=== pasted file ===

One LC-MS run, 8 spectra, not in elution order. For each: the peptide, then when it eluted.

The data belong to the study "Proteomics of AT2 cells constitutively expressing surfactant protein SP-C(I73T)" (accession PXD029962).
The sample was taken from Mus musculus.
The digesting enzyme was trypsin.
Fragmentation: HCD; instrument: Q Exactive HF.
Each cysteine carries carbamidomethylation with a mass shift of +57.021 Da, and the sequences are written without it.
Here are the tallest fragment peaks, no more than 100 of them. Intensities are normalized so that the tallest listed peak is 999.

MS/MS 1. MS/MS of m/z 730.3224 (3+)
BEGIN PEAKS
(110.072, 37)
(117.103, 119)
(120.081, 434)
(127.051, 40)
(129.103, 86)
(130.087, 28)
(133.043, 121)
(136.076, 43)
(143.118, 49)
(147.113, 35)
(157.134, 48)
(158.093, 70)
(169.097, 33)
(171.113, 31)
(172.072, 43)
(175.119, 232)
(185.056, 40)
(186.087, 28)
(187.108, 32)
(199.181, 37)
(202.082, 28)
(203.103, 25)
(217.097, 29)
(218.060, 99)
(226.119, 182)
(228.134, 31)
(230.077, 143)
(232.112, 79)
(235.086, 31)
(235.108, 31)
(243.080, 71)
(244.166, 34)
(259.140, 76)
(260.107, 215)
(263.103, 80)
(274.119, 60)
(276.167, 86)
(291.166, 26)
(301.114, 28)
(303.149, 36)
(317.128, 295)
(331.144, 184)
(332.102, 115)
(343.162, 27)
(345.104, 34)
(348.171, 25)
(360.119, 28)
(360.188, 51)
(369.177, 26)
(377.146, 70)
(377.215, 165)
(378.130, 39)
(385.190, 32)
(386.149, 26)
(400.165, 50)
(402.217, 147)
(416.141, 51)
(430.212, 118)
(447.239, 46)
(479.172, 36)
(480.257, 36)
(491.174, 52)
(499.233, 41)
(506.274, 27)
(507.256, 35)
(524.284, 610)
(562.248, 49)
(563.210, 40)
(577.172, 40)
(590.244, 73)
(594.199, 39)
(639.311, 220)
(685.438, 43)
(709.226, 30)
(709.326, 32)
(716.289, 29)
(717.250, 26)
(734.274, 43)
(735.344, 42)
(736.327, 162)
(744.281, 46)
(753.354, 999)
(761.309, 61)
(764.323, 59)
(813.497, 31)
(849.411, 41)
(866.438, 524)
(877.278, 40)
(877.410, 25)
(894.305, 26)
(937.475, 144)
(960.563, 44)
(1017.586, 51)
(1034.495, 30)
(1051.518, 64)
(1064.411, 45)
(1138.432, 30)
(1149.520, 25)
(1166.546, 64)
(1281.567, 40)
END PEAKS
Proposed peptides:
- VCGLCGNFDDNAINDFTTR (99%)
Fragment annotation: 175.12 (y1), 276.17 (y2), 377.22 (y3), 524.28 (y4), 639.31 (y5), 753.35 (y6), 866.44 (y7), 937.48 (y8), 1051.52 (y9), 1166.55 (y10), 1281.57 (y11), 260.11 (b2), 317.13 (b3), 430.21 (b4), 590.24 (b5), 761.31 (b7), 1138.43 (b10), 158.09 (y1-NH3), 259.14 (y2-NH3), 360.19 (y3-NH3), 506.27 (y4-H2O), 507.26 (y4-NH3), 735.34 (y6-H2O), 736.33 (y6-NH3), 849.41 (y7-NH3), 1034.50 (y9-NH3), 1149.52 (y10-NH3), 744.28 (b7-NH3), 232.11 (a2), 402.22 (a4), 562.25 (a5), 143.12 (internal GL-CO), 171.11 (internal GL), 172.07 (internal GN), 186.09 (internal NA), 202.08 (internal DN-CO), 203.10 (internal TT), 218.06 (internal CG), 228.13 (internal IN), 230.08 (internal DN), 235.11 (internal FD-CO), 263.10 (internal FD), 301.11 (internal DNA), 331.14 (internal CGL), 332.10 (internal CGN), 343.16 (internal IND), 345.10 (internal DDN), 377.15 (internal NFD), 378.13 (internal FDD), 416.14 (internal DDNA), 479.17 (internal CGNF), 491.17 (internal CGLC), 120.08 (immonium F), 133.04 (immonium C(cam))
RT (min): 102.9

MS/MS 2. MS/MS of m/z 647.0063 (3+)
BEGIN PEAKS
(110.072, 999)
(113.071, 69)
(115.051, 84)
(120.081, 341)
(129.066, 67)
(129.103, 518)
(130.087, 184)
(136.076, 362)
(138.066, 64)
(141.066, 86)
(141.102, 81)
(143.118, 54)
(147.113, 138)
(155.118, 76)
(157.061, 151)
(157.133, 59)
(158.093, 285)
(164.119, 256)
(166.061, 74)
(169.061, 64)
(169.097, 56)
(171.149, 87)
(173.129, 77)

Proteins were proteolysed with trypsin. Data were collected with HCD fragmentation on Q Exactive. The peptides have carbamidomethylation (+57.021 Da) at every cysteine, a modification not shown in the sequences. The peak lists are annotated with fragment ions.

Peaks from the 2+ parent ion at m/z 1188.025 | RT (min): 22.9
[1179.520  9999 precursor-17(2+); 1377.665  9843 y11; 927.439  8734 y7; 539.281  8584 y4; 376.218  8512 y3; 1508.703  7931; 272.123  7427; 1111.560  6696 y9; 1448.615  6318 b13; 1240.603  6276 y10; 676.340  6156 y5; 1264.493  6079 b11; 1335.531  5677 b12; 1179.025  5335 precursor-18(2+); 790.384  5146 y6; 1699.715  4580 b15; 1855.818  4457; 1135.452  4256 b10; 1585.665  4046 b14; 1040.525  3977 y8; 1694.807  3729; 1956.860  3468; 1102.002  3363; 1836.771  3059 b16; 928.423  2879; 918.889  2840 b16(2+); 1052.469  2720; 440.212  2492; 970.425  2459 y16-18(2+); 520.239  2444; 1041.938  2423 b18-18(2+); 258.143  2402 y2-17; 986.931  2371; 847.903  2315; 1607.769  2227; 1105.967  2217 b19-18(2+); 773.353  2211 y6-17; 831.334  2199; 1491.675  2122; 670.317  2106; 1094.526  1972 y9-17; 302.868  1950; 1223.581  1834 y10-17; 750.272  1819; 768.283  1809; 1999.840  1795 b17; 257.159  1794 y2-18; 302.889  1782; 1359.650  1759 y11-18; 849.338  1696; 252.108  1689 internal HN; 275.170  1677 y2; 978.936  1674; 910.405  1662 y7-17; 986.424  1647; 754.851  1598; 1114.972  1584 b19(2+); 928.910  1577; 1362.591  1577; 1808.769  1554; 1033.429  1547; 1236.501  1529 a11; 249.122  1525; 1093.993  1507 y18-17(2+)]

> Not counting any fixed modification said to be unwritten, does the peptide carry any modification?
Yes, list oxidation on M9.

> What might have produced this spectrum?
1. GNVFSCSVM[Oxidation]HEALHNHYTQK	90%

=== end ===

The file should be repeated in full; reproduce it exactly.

One LC-MS run, 8 spectra, not in elution order. For each: the peptide, then when it eluted.

The data belong to the study "Proteomics of AT2 cells constitutively expressing surfactant protein SP-C(I73T)" (accession PXD029962).
The sample was taken from Mus musculus.
The digesting enzyme was trypsin.
Fragmentation: HCD; instrument: Q Exactive HF.
Each cysteine carries carbamidomethylation with a mass shift of +57.021 Da, and the sequences are written without it.
Here are the tallest fragment peaks, no more than 100 of them. Intensities are normalized so that the tallest listed peak is 999.

MS/MS 1. MS/MS of m/z 730.3224 (3+)
BEGIN PEAKS
(110.072, 37)
(117.103, 119)
(120.081, 434)
(127.051, 40)
(129.103, 86)
(130.087, 28)
(133.043, 121)
(136.076, 43)
(143.118, 49)
(147.113, 35)
(157.134, 48)
(158.093, 70)
(169.097, 33)
(171.113, 31)
(172.072, 43)
(175.119, 232)
(185.056, 40)
(186.087, 28)
(187.108, 32)
(199.181, 37)
(202.082, 28)
(203.103, 25)
(217.097, 29)
(218.060, 99)
(226.119, 182)
(228.134, 31)
(230.077, 143)
(232.112, 79)
(235.086, 31)
(235.108, 31)
(243.080, 71)
(244.166, 34)
(259.140, 76)
(260.107, 215)
(263.103, 80)
(274.119, 60)
(276.167, 86)
(291.166, 26)
(301.114, 28)
(303.149, 36)
(317.128, 295)
(331.144, 184)
(332.102, 115)
(343.162, 27)
(345.104, 34)
(348.171, 25)
(360.119, 28)
(360.188, 51)
(369.177, 26)
(377.146, 70)
(377.215, 165)
(378.130, 39)
(385.190, 32)
(386.149, 26)
(400.165, 50)
(402.217, 147)
(416.141, 51)
(430.212, 118)
(447.239, 46)
(479.172, 36)
(480.257, 36)
(491.174, 52)
(499.233, 41)
(506.274, 27)
(507.256, 35)
(524.284, 610)
(562.248, 49)
(563.210, 40)
(577.172, 40)
(590.244, 73)
(594.199, 39)
(639.311, 220)
(685.438, 43)
(709.226, 30)
(709.326, 32)
(716.289, 29)
(717.250, 26)
(734.274, 43)
(735.344, 42)
(736.327, 162)
(744.281, 46)
(753.354, 999)
(761.309, 61)
(764.323, 59)
(813.497, 31)
(849.411, 41)
(866.438, 524)
(877.278, 40)
(877.410, 25)
(894.305, 26)
(937.475, 144)
(960.563, 44)
(1017.586, 51)
(1034.495, 30)
(1051.518, 64)
(1064.411, 45)
(1138.432, 30)
(1149.520, 25)
(1166.546, 64)
(1281.567, 40)
END PEAKS
Proposed peptides:
- VCGLCGNFDDNAINDFTTR (99%)
Fragment annotation: 175.12 (y1), 276.17 (y2), 377.22 (y3), 524.28 (y4), 639.31 (y5), 753.35 (y6), 866.44 (y7), 937.48 (y8), 1051.52 (y9), 1166.55 (y10), 1281.57 (y11), 260.11 (b2), 317.13 (b3), 430.21 (b4), 590.24 (b5), 761.31 (b7), 1138.43 (b10), 158.09 (y1-NH3), 259.14 (y2-NH3), 360.19 (y3-NH3), 506.27 (y4-H2O), 507.26 (y4-NH3), 735.34 (y6-H2O), 736.33 (y6-NH3), 849.41 (y7-NH3), 1034.50 (y9-NH3), 1149.52 (y10-NH3), 744.28 (b7-NH3), 232.11 (a2), 402.22 (a4), 562.25 (a5), 143.12 (internal GL-CO), 171.11 (internal GL), 172.07 (internal GN), 186.09 (internal NA), 202.08 (internal DN-CO), 203.10 (internal TT), 218.06 (internal CG), 228.13 (internal IN), 230.08 (internal DN), 235.11 (internal FD-CO), 263.10 (internal FD), 301.11 (internal DNA), 331.14 (internal CGL), 332.10 (internal CGN), 343.16 (internal IND), 345.10 (internal DDN), 377.15 (internal NFD), 378.13 (internal FDD), 416.14 (internal DDNA), 479.17 (internal CGNF), 491.17 (internal CGLC), 120.08 (immonium F), 133.04 (immonium C(cam))
RT (min): 102.9

MS/MS 2. MS/MS of m/z 647.0063 (3+)
BEGIN PEAKS
(110.072, 999)
(113.071, 69)
(115.051, 84)
(120.081, 341)
(129.066, 67)
(129.103, 518)
(130.087, 184)
(136.076, 362)
(138.066, 64)
(141.066, 86)
(141.102, 81)
(143.118, 54)
(147.113, 138)
(155.118, 76)
(157.061, 151)
(157.133, 59)
(158.093, 285)
(164.119, 256)
(166.061, 74)
(169.061, 64)
(169.097, 56)
(171.149, 87)
(173.129, 77)

Proteins were proteolysed with trypsin. Data were collected with HCD fragmentation on Q Exactive. The peptides have carbamidomethylation (+57.021 Da) at every cysteine, a modification not shown in the sequences. The peak lists are annotated with fragment ions.

Peaks from the 2+ parent ion at m/z 1188.025 | RT (min): 22.9
[1179.520  9999 precursor-17(2+); 1377.665  9843 y11; 927.439  8734 y7; 539.281  8584 y4; 376.218  8512 y3; 1508.703  7931; 272.123  7427; 1111.560  6696 y9; 1448.615  6318 b13; 1240.603  6276 y10; 676.340  6156 y5; 1264.493  6079 b11; 1335.531  5677 b12; 1179.025  5335 precursor-18(2+); 790.384  5146 y6; 1699.715  4580 b15; 1855.818  4457; 1135.452  4256 b10; 1585.665  4046 b14; 1040.525  3977 y8; 1694.807  3729; 1956.860  3468; 1102.002  3363; 1836.771  3059 b16; 928.423  2879; 918.889  2840 b16(2+); 1052.469  2720; 440.212  2492; 970.425  2459 y16-18(2+); 520.239  2444; 1041.938  2423 b18-18(2+); 258.143  2402 y2-17; 986.931  2371; 847.903  2315; 1607.769  2227; 1105.967  2217 b19-18(2+); 773.353  2211 y6-17; 831.334  2199; 1491.675  2122; 670.317  2106; 1094.526  1972 y9-17; 302.868  1950; 1223.581  1834 y10-17; 750.272  1819; 768.283  1809; 1999.840  1795 b17; 257.159  1794 y2-18; 302.889  1782; 1359.650  1759 y11-18; 849.338  1696; 252.108  1689 internal HN; 275.170  1677 y2; 978.936  1674; 910.405  1662 y7-17; 986.424  1647; 754.851  1598; 1114.972  1584 b19(2+); 928.910  1577; 1362.591  1577; 1808.769  1554; 1033.429  1547; 1236.501  1529 a11; 249.122  1525; 1093.993  1507 y18-17(2+)]

> Not counting any fixed modification said to be unwritten, does the peptide carry any modification?
Yes, list oxidation on M9.

> What might have produced this spectrum?
1. GNVFSCSVM[Oxidation]HEALHNHYTQK	90%